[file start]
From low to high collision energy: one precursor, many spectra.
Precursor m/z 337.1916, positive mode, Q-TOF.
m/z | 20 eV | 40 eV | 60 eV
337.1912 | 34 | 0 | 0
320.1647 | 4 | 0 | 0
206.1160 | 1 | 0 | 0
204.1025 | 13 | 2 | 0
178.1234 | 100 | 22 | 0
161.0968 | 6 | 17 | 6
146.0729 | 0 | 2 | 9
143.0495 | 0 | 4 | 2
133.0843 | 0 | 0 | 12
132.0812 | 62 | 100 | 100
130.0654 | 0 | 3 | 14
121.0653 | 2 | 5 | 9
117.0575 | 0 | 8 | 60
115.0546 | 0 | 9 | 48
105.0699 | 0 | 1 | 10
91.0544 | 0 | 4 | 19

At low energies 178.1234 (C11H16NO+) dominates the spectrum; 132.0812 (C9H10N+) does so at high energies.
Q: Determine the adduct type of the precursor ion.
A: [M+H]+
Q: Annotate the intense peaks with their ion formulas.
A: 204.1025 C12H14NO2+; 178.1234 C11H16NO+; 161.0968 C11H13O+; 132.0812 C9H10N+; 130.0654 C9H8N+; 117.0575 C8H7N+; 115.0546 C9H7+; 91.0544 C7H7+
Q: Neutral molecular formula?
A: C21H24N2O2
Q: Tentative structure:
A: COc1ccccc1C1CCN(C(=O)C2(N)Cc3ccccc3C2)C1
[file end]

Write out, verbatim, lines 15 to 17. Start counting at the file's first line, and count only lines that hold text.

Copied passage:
121.0653 | 2 | 5 | 9
117.0575 | 0 | 8 | 60
115.0546 | 0 | 9 | 48